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SENATE FINANCE COMMITTEE February 2, 2022 9:02 a.m. 9:02:07 AM CALL TO ORDER Co-Chair Stedman called the Senate Finance Committee meeting to order at 9:02 a.m. MEMBERS PRESENT Senator Click Bishop, Co-Chair Senator Bert Stedman, Co-Chair Senator Lyman Hoffman Senator Donny Olson Senator Natasha von Imhof Senator Bill Wielechowski Senator David Wilson MEMBERS ABSENT None ALSO PRESENT Amanda Ryder, Staff, Senator Bert Stedman; Alexei Painter, Director, Legislative Finance Division. SUMMARY SB 162 APPROP: OPERATING BUDGET/LOANS/FUNDS SB 162 was HEARD and HELD in committee for further consideration. SB 163 APPROP: MENTAL HEALTH BUDGET SB 163 was HEARD and HELD in committee for further consideration. SENATE BILL NO. 162 "An Act making appropriations for the operating and loan program expenses of state government and for certain programs; capitalizing funds; amending appropriations; making reappropriations; making supplemental appropriations; making appropriations under art. IX, sec. 17(c), Constitution of the State of Alaska, from the constitutional budget reserve fund; and providing for an effective date." SENATE BILL NO. 163 "An Act making appropriations for the operating and capital expenses of the state's integrated comprehensive mental health program; making capital appropriations and supplemental appropriations; and providing for an effective date." 9:03:17 AM Co-Chair Bishop MOVED to ADOPT the committee substitute for SB 162, Work Draft 32-GS2686\B (Marx, 2/1/22). Co-Chair Stedman OBJECTED for discussion. 9:04:09 AM AMANDA RYDER, STAFF, SENATOR BERT STEDMAN, explained the committee substitute. She stated that the changes were mostly formatting and some sections were moved for purposes of ease in the bill evaluation. The bill was essentially identical to the governors bill. The formatting changes allowed for the legislature to bill comparisons and determine any substantive changes moving forward. Co-Chair Stedman REMOVED his OBJECTION There being NO OBJECTION, it was so ordered. Co-Chair Bishop MOVED to ADOPT the committee substitute for SB 163, Work Draft 32-GS2687\B (Marx, 2/1/22). Co-Chair Stedman OBJECTED for DISCUSSION. Ms. Ryder stated that the same explanation for SB 162 applied to the committee substitute for SB 163. Co-Chair Stedman REMOVED his OBJECTION. There being NO OBJECTION, it was so ordered. 9:07:34 AM ALEXEI PAINTER, DIRECTOR, LEGISLATIVE FINANCE DIVISION, discussed the presentation, Overview of the Governors FY 23 Budget (copy on file). He looked at slide 2, Outline: ? Update on Fiscal Situation ? Legislative Finance's FY23 Budget Baselines ? Governor's FY23 Proposal and FY22 Supplementals ? Long-Term Outlook and Governor's 10-Year Plan ? Federal COVID-19 and Infrastructure Funds Mr. Painter pointed to slide 3, Update on Fiscal Situation: ? Due to record investment performance in FY21 and higher oil prices than a year ago, Alaska's fiscal situation has improved. ? DOR's Fall Revenue Forecast calls for $1 billion more UGF revenue in FY22 than the Spring Forecast, and $800 million more in FY23. ? Before supplementals, there is a $428.6 million pre- transfer surplus in FY22 ($1,074.6 million after use of SBR and ARPA revenue replacement). 9:11:19 AM Mr. Painter looked at slide 5, "Update on Fiscal Situation (cont.): ? Department of Revenue changed oil price forecast methodology this year. ? Pre-2019, the forecast used a "Modified Delphi" approach, with a group of stakeholders making predictions and DOR averaging them. This had problems with timing lag between forecasting session and forecast release, causing DOR to frequently diverge from this method. It also was not transparent no outsider could validate the forecast. Starting in 2019, DOR began using the futures market (based on Brent, an international benchmark) for the first two years and then held that price flat, adjusted for inflation, for years beyond. This improved transparency of the forecast. DOR's statistical analysis (verified by LFD) showed no loss of accuracy. ? Starting with the Fall 2021 forecast, DOR now uses the futures market through FY29 (as far as they were available at the time). This change was due to statistical analysis by DOR (verified by LFD) that showed that this approach increases forecast accuracy. ? LFD is supportive of the changes to a more transparent forecast informed by statistical analysis Senator Hoffman wondered number of years in advance determined the inflation rates, and noted that it was over 6 percent. Mr. Painter replied that the Department of Revenue (DOR) used Callans long-term inflation forecast, and would change year to year. He stated that the current forecast was 2 percent, but he felt that the first forecast used a 2.25 percent. 9:15:41 AM Mr. Painter looked at slide 6, "Update on Fiscal Situation (cont.): DOR's 1/13/22 Futures Outlook forecasts $78.17/bbl and $6,404.3 UGF Revenue in FY23 ($466.6 million above DOR's fall forecast) Co-Chair Stedman asked whether moving back two years in the futures market would be predictive of the current price. Mr. Painter replied that it would not quite match the current price, because a lot had changed in the world situation. Co-Chair Stedman stressed that the forecast was not an accurate depiction of the future. Senator Olson wondered how much longer the futures market would be used as the forecast. Mr. Painter replied that he did not know what DOR had in mind in terms of changes, but noted that the current direction was to find the most accurate publicly available metric to use. He felt that Callan was the most accurate publicly available metric. 9:21:00 AM Co-Chair Stedman pointed out that many presenters had noted the unpredictability of oil prices, so the efforts were related to staying solvent within their project goals at a conservative price range. He stressed that budgeting at $90 per barrel would not be beneficial in the long run. Mr. Painter looked at slide 7, "Update on Fiscal Situation (cont.). He shared that the revenue data was incorporated into the background and the bars were the budget. Senator Hoffman wondered why, in FY 22 and FY 23, there was a substantial increase in the Permanent Fund Dividend (PFD). Mr. Painter replied that there was a nearly $1 billion increase in the PFD compared to the actual amount paid out. Co-Chair Stedman asked about the incorporation of the governors proposed catch up provision in the FY 22 supplemental request. Mr. Painter replied that the slide did not include the supplemental requests, but only dealt with the FY 22 enacted budget and the FY 23 governors budget. Co-Chair Stedman queried the governors proposed supplemental PFD amount. Mr. Painter replied that it would be an additional $796 million that would get the total amount for PFDs in the current fiscal year to the 50 percent of market value (POMV) paid out in the fall. Co-Chair Stedman wondered whether that was a significant amount of money which would affect budget decisions. Mr. Painter replied in the affirmative. 9:25:05 AM Senator von Imhof surmised that the total would be $2.5 billion. Mr. Painter stated that it would be $2.5 billion across the two fiscal years. Senator von Imhof wondered whether there was approximately $6 billion in revenue. Mr. Painter replied in the affirmative. 9:25:51 AM Senator von Imhof surmised that the $2.5 billion of the $6 billion revenue was about one-third of the entire budget. Mr. Painter replied that the $2.5 billion would be across two fiscal years, so it was not quite one to one. Mr. Painter addressed slide 8, "Update on Fiscal Situation (cont.).He noted that the numbers were estimates, as there were not yet audited financials for FY 21. Co-Chair Stedman shared that there had been discussions about reconstituting the fund or having a court determine that it was not sweepable. He felt that it should be a separate item outside of the CBR. He wondered when there would be a comparison of the eroding of the savings accounts. Mr. Painter stated that the total savings accounts balance between the CBR and SBR were comparable to FY 23 and FY 20, because of the CBR sweep. He stated that removing the sweep would show a difference of about $400 million to $500 million. He noted that in the last three years, the savings balances were kept flat due to the CBR sweep. Co-Chair Stedman pointed out that there should be a conversation about reconstituting the savings. 9:30:22 AM Senator von Imhof stressed that the budget had been somewhat backfilled in recent years with COVID relief funds. She felt that there was not the pain with loss of services and programs, but that loss would be apparent in FY 24. Mr. Painter agreed to provide information related to the one-time COVID relief funds. Co-Chair Stedman stressed the importance of peeling back the onion to make good decisions. Senator Hoffman remarked that the legislature could move money from the Permanent Fund Earnings Reserve Account (ERA) with a simple majority vote. Co-Chair Bishop pointed out that there had not yet been repayment to the CBR of the borrowed money. Co-Chair Stedman felt that there should be a financial path the did not overdraw the permanent fund. 9:34:23 AM Mr. Painter pointed to slide 9, "LFD's FY23 Budget Baselines: ? Two baselines to consider: current policy and current law. These are intended to create a "clean" starting point for the current budget rather than previous years that are distorted by one-time items. ? Both scenarios use a slightly modified version of the FY23 Adjusted Base for agency operations. ? Current policy assumes roughly $1,100 PFD, continued partial funding of school debt, REAA Fund, Community Assistance, and Oil and Gas Tax Credits. ? Current law assumes statutory PFD, full funding of school debt, REAA Fund, Community Assistance, and Oil and Gas Tax Credits. ? Statutory PFD is projected to be about $2.76 billion, paying about $4,200 per recipient. ? Fully funding all statewide items that were partially funded in FY22 are estimated to be about $167.9 million UGF more than maintaining FY22 funding levels. Co-Chair Stedman noted that the slide was related to the enacted budget signed by the governor, not the recommended budget that came from the committee. He noted that there was a disagreement related to the enacted budget. Senator Hoffman wondered why the community assistance programs was labeled as partially funded. Mr. Painter replied that the statute did not allow for the PCE to get up to $90 million. Senator Bishop surmised that the governor had vetoed the money. Mr. Painter agreed. Senator von Imhof asked about policy versus statute as it related to retirement. Mr. Painter replied that the amount owed legally was recommended by the ARM board, which included not funding the portion for health care. The ARM board determined it was a one-time item, and the following days presentation would show that it was a one-time decision. 9:40:21 AM Mr. Painter looked at slide 10, "LFD's Budget Baselines (Cont.). He stated that, absent any policy changes, the agency operations budget was expected to reduce significantly because of retirement. Co-Chair Bishop wondered whether the retiree contractual adjustments had in increase of $13.6 million due to health care increases. Mr. Painter replied in the affirmative. Co-Chair Bishop noted that a surplus did not mean that there was halt a health care increases. Senator Hoffman wondered where the PFD was categorized in the list. Mr. Painter replied that it was its own category included on the summary slide. 9:46:07 AM Mr. Painter pointed to slide 11, "LFD's Budget Baselines (Cont.)." He remarked that the policy numbers were attempting to show that funding at the same percentage of previous years as compared to the current years proposal. Mr. Painter pointed to slide 12, "LFD's Budget Baselines (Cont.). He noted that the biggest difference from the year prior was the PFD, with an over $2 billion difference. Senator von Imhof hoped that the committee focused on the importance of savings when it comes to the surplus. 9:50:42 AM Co-Chair Stedman stressed that there were billions of dollars that helped the state through the most recent economic dip. Senator Hoffman wondered whether rules needed to be broken in order to enact the budget. Mr. Painter replied that the $1.44 billion deficit would be greater that the CBR balance, but there could be a utilization of other funds. He agreed that the proposal was greater than the POMV. Co-Chair Stedman wondered how there was a justification of a zero balance in savings. Mr. Painter replied that it would not be prudent to have a zero balance in savings, but it would be costly for cash flow. 9:55:41 AM Co-Chair Stedman stressed that it was imprudent to depend on the hope that oil prices remain high. Senator von Imhof felt that the proposal was reminiscent of a spending cap. She remarked that other states with spending caps noted the importance of a savings account to utilize when needed. She stated that she had sponsored a current spending cap bill. Co-Chair Stedman stated that those discussions would occur going forward. Mr. Painter shared that the last time there was a level of revenue that was $6 billion, there was $10 billion in savings. He stated that normally the state would draw from savings in volatile years. He remarked that in 2013 there was a $1 billion deficit, because there was $16 billion. He stressed that the state was in a fundamentally different position because of the lack of savings account balances. 10:00:48 AM Mr. Painter looked at slide 13, Governor's FY23 Budget Compared to Baselines. Mr. Painter looked at slide 14, Governor's FY22/23 Budget: ? Includes supplemental PFD payment for FY22 to reach 50/50 and a 50/50 PFD in FY23. ? Agency Operations increases by $80.1 million (2.1 percent) over LFD baseline in line with inflation assumption of 2.0 percent. ? Fully funds statewide items. ? Pre-transfer deficit of $348.4 million in FY23 is filled with $375.4 million of one-time use of ARPA for revenue replacement. ? No reverse sweep or deficit-filling CBR language. Co-Chair Stedman asked about deficit-filling language. Mr. Painter replied that there was language in the budget about how there was a source to fill the deficit. 10:05:19 AM Co-Chair Stedman asked about the change in the balance of powers in the proposal. Mr. Painter replied that a last resort in budget, the governor could stop appropriations in order to keep a balanced budget. Senator Wilson stressed that the legislature could pass legislation to define which accounts were sweepable. Mr. Painter agreed. Mr. Painter addressed slide 15, "Governor's FY22/23 Budget (Cont.). Co-Chair Stedman asked about the summer planning. 10:14:04 AM Mr. Painter replied that the pretransfer surplus included the governors supplemental request. Senator Hoffman surmised that the SBR and CBR were being considered savings, and wondered the categorization of the ERA. Mr. Painter replied that the ERA was not a budget reserve, because it had a specific draw percentage, and therefore was considered a revenue source. Senator Hoffman surmised that the legislature could spend all of the funds from the ERA with a simple majority vote. Mr. Painter agreed. Senator von Imhof remarked the vote to pull from the ERA would diminish both the account and the POMV. She stressed that there were consequences to those behaviors. Senator Hoffman stressed that those funds were available to the legislature. Senator von Imhof appreciated that there was not advocacy for that possibility. Co-Chair Stedman noted that utilizing the ERA would increase the chance of a budget issue in future years. 10:20:59 AM Senator Olson wondered how much PFD money remained in the state versus outside of the state. Mr. Painter agreed to provide that information. 10:25:01 AM Senator Hoffman felt that the reverse sweep at the end of the previous session included a nearly $1 billion sweep. He stressed that the fund was no longer a discussion item. Mr. Painter looked at slide 16, Governor's FY22/23 Budget (Cont.): ? Agency Operations are $80.1 million UGF above LFD's baseline: Medicaid: Increase by $45.0 million UGF due to the expiration of federal increased FMAP Alaska Marine Highway System: Decrease by $63.4 million UGF due to use of federal infrastructure funds Reverse sweep: $33.6 million UGF increase from fund changes to offset lost DGF due to failure of reverse sweep Department of Public Safety: $16.5 million increases for Alaska State Troopers, VPSOs, and other items Department of Transportation: $10.9 for replacing one-time federal funds (still leaving $22.4 million that will need to be replaced in FY24) Other items net to an increase of $37.5 million Mr. Painter addressed slide 17, Governor's FY22/23 Budget (Cont.): ? Statewide Items total $517.6 million School Debt Reimbursement, REAA Fund Capitalization, Oil and Gas Tax Credits all funded at statutory levels Community Assistance funded with $30 million for PCE fund per statute State retirement payments down $116.6 million from FY23 due to a combination of two factors: ? Investment performance: $61.5 million ? ARM Board decision to adopt a zero additional contribution rate for health care: $55.1 million Mr. Painter looked at slide 18, Governor's FY22/23 Budget (Cont.): ? Capital Budget totals $154.7 million UGF in FY23, plus an additional $93.0 million of supplemental capital projects Of the supplementals, $47.9 million are in the fast-track bill and $45.1 million are regular supplementals ? Governor also introduced a $308.6 million general obligation bond package ? The Governor does not yet incorporate the federal Investing in Infrastructure and Jobs Act (IIJA) in his capital budget that may come in future amendments Senator Hoffman wondered whether the proposal could be amended by the legislature. Mr. Painter replied that the Infrastructure and Jobs Act was a federal bill. He stressed that the legislature was the appropriating body, so there could be a change in the proposal. 10:29:24 AM Co-Chair Bishop wondered whether the UGF assumed the $5 million match of $50 million for Federal Highway Administration (FHWA) funds. Co-Chair Stedman wanted to provide a rough layout of what is ahead. Senator Hoffman wondered whether the funds were available for five years. Co-Chair Bishop replied in the affirmative. Senator von Imhof stressed that local communities may want to match the one-time federal funds. 10:36:19 AM Mr. Painter looked at slide 19, Federal COVID-19 and Infrastructure Funds: ? In the 2021 legislative session, the legislature appropriated about $1.5 billion of non-discretionary federal COVID-related funds and $758.2 million of discretionary COVID funds The discretionary sources were the Coronavirus State and Local Federal Relief Fund (CSLFRF) and several transportation-related fund sources ? This left approximately half ($504.8 million) of the CSLFRF for FY23/24, plus the $111.8 million Capital Projects Fund, which must be appropriated by September of this year Mr. Painter discussed slide 20, Federal COVID-19 and Infrastructure Funds (Cont.): CSLFRF: ? From CSLFRF, Governor proposes spending the remaining $504.8m balance in FY22/23 budgets. Highlights: $375.4 million for revenue replacement (filling the FY23 deficit) $72.0 million for capital projects, including: ? $25.0 million mariculture incentive program ? $25.0 million food security agriculture grants $22.8 million for three University of Alaska research projects (drones, heavy oil, and critical minerals) $20.0 million for COVID-19 response in fast-track $10.0 million for workforce training Co-Chair Stedman stressed that there had been efforts in maximizing workforce development and training at the same time that the savings accounts were accumulating. 10:41:17 AM Mr. Painter looked at slide 21, Federal COVID-19 and Infrastructure Funds (Cont.): Capital Projects Fund: ? Capital Projects Fund guidance came out in September 2021 and funding must be appropriated by September 2022. Eligible uses include broadband and other projects enabling remote work, education, and health monitoring. ? Governor proposes spending $63.8 million out of the $111.8 million Alaska has to spend the remainder will presumably come in future amendments. ? Proposals in FY23 budget: $30.0 million for Healthcare Record System improvements $20.0 million for Student Information Technology Systems $13.8 million for Eagle River Fire Crew Facility Senator von Imhof wondered whether the $111.8 million was available for the legislature to help direct. Mr. Painter replied in the affirmative. Senator Hoffman queried the governor's timeline for the amendments for the funds in the slide. Mr. Painter replied that, statutorily, budget amendments must be submitted by the thirtieth legislative day, but some governors continued to submit amendments after that day. 10:44:33 AM Mr. Painter addressed slide 22, Federal COVID-19 and Infrastructure Funds (Cont.): IIJA: ? IIJA increases several existing federal programs and adds new ones, generally over FY22-26. ? Federal apportionments and guidance are still being developed, so there is significant uncertainty about how much money Alaska could receive and how much matching funds that would take. Governor did not incorporate these funds in his capital budget. ? LFD estimates up to $36.4 million of additional match could be needed in FY23. However, that may be reduced by using a previous appropriation for the Tustumena replacement ($22.0 million of match appropriated in FY18). ? The Alaska Marine Highway System (AMHS) is the one area that the Governor uses IIJA funds to offset UGF in its operating budget for a $63.4 million reduction. In addition, funds are available on the capital side for AMHS that are not in the Governor's budget yet. Co-Chair Stedman wanted to examine the match money related to dock replacements. Senator von Imhof wondered whether the $62 million to offset reduction was an annual appropriation. Mr. Painter thanked the committee. Co-Chair Stedman discussed committee business. SB 162 was HEARD and HELD in committee for further consideration. SB 163 was HEARD and HELD in committee for further consideration. ADJOURNMENT 10:50:20 AM The meeting was adjourned at 10:50 a.m.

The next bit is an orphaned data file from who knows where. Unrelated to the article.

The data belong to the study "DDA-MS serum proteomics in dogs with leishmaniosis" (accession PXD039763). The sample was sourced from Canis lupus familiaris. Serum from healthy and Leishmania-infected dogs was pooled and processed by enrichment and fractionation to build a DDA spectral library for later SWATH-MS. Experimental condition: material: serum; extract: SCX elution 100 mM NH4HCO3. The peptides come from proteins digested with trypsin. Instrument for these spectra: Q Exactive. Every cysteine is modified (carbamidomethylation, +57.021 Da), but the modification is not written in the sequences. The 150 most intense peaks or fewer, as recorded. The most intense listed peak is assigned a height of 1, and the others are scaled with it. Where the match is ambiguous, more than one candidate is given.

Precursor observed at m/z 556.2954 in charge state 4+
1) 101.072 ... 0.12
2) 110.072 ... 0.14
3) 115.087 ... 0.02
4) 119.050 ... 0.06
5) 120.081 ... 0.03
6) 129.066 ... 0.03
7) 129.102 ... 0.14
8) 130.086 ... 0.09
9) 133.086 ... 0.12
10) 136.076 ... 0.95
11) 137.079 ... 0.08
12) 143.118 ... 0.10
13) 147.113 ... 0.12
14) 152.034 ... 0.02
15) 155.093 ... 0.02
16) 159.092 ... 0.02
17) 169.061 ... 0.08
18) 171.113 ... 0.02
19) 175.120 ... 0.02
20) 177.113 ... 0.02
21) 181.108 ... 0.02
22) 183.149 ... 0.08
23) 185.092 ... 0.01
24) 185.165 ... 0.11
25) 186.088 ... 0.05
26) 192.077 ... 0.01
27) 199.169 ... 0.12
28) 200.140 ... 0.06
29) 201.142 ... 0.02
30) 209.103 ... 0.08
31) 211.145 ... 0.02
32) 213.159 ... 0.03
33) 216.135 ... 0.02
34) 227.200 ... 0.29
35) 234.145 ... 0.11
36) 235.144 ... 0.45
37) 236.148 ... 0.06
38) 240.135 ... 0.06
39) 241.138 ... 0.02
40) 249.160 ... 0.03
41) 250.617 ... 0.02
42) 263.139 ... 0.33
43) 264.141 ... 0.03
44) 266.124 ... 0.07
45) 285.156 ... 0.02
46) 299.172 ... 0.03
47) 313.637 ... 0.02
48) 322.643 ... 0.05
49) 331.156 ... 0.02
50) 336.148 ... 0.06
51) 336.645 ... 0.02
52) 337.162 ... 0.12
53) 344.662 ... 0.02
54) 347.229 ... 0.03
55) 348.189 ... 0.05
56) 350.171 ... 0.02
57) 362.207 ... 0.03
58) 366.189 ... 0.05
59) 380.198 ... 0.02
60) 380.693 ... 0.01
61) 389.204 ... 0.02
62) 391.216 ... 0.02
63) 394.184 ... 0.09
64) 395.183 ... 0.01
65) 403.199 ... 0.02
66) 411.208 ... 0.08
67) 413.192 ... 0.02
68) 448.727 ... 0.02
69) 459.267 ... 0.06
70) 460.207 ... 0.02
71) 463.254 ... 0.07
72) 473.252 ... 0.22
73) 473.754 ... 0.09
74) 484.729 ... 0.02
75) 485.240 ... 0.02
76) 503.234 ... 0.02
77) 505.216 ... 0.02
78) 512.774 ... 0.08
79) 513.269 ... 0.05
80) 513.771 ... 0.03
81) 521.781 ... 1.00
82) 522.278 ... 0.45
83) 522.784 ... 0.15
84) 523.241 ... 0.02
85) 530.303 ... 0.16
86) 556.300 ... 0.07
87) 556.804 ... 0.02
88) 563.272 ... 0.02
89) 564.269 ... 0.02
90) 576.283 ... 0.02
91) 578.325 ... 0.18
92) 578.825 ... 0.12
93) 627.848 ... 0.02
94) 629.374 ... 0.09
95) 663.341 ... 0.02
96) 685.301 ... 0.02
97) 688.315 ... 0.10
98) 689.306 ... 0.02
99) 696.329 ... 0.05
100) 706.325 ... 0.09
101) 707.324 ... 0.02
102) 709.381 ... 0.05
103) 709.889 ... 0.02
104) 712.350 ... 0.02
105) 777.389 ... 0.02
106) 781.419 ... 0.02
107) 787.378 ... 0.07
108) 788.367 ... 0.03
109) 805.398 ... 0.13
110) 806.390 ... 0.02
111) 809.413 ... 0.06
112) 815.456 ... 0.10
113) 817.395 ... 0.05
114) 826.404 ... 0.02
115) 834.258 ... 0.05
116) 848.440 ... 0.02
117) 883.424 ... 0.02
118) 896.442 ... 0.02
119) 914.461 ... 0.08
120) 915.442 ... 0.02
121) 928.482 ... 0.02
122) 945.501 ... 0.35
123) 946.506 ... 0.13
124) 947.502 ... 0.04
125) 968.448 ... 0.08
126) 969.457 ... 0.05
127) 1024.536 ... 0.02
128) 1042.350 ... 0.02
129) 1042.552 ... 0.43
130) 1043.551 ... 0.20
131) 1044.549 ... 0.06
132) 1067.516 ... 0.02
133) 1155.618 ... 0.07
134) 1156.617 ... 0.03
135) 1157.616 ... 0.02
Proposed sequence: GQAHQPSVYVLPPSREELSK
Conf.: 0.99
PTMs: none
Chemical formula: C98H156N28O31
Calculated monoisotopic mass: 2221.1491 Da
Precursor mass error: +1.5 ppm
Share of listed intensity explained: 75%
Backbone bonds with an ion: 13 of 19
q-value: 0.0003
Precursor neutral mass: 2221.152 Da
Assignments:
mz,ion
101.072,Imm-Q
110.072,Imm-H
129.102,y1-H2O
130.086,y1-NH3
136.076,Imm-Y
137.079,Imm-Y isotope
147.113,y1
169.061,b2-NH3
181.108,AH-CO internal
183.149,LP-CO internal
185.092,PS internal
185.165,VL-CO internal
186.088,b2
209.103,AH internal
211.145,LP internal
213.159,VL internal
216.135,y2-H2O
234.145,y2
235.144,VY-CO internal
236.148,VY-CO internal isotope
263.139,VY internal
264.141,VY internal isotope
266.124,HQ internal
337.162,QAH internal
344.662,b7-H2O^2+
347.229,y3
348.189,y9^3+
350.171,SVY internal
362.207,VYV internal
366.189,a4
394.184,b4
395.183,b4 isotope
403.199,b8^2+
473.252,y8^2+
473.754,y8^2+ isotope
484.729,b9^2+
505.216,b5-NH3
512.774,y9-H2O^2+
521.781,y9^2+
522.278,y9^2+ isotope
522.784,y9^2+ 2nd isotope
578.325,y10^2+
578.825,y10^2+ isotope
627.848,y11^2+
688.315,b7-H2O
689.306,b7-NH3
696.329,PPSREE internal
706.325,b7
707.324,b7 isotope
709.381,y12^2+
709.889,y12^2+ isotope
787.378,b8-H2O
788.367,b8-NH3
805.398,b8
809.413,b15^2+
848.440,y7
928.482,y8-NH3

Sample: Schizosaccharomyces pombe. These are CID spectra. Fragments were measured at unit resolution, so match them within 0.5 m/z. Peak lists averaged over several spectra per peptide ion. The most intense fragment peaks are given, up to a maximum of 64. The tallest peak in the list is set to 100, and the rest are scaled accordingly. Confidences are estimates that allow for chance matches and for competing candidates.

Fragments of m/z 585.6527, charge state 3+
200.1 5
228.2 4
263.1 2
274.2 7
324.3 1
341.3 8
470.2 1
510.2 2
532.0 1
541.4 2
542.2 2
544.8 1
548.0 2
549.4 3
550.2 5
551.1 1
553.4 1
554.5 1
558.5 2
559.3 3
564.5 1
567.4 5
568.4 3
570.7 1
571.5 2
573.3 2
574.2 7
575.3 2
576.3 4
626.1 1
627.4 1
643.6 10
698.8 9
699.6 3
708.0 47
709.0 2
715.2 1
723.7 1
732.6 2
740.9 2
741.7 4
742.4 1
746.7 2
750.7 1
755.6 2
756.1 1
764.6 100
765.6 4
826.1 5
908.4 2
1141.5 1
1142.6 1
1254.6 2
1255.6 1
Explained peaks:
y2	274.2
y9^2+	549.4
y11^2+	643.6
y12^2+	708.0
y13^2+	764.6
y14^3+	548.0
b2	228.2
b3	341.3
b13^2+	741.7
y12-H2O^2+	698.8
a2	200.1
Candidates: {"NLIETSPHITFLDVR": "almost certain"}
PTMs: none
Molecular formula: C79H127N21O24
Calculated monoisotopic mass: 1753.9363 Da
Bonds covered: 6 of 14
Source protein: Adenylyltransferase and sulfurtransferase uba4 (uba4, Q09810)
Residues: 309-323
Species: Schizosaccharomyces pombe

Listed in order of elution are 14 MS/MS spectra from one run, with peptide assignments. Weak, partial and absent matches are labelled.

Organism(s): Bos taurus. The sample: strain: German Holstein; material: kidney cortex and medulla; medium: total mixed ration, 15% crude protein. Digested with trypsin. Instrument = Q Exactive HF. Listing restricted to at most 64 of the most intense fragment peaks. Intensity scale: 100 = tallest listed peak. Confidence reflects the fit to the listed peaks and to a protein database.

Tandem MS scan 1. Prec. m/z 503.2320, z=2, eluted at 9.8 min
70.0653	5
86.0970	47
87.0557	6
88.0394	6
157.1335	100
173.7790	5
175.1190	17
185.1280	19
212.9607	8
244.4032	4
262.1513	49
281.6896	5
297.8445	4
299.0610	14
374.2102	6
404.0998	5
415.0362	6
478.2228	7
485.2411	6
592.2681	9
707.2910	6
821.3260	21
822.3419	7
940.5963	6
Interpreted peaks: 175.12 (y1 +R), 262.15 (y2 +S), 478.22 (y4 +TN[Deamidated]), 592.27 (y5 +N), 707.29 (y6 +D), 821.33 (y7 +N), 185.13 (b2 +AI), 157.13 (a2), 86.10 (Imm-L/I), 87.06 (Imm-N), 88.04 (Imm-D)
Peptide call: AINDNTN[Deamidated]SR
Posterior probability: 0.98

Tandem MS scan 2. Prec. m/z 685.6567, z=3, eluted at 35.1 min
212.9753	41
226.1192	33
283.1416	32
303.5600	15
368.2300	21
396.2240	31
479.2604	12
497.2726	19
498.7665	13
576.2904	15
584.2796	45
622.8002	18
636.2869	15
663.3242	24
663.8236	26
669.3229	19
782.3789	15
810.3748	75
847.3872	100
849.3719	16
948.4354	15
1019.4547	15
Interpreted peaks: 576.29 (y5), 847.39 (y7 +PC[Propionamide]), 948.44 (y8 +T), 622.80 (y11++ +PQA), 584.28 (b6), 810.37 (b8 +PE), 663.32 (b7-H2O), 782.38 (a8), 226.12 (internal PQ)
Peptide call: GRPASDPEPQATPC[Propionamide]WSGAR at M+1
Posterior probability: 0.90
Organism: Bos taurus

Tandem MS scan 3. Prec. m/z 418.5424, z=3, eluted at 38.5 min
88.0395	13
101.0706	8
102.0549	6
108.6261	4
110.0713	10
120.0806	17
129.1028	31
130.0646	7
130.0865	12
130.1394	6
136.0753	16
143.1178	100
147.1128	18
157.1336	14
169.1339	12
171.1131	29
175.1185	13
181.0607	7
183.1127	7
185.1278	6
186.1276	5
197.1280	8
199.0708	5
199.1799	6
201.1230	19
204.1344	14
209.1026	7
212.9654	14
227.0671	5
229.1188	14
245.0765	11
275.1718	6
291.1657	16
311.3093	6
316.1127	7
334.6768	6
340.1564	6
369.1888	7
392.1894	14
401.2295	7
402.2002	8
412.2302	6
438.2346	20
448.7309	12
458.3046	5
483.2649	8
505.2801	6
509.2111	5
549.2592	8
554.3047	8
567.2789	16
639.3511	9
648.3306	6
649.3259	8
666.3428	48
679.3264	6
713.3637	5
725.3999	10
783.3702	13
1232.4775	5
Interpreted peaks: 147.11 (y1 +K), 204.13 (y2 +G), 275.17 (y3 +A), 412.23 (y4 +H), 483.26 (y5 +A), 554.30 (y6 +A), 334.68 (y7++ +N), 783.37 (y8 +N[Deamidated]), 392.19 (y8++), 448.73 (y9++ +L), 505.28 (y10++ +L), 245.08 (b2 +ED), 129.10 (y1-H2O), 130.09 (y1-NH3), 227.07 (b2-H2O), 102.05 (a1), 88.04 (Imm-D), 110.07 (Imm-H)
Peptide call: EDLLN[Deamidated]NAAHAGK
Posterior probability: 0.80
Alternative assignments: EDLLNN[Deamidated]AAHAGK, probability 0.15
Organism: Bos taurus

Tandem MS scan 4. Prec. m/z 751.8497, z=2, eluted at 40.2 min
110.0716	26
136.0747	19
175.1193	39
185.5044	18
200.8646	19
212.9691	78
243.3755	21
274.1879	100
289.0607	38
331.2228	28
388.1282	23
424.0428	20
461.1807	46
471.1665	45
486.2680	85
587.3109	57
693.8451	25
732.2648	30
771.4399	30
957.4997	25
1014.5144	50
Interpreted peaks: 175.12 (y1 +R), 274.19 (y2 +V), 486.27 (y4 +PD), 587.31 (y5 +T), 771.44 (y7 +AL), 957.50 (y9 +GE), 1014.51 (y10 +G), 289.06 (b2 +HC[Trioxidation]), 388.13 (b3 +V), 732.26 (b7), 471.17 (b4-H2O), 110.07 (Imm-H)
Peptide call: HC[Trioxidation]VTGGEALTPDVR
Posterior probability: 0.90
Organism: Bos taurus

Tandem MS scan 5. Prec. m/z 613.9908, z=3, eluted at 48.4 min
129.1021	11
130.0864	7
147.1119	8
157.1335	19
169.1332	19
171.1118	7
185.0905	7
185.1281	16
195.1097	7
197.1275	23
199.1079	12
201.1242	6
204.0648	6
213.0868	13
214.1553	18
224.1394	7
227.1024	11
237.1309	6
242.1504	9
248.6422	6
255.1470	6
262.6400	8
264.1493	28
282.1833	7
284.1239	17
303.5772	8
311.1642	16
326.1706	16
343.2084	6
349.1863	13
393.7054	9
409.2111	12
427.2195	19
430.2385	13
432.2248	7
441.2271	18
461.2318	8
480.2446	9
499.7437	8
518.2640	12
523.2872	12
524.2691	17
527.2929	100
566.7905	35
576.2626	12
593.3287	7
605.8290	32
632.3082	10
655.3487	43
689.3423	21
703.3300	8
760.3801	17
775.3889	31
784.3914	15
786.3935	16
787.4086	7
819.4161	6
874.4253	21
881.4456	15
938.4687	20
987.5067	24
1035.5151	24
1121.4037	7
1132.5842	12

|020222 LFD SFIN Presentation 2-2-22.pdf||
SFIN 2/2/2022 9:00:00 AM
|SB 163 work draft version B.pdf||
SFIN 2/2/2022 9:00:00 AM
|SB 162 work draft version B.pdf||
SFIN 2/2/2022 9:00:00 AM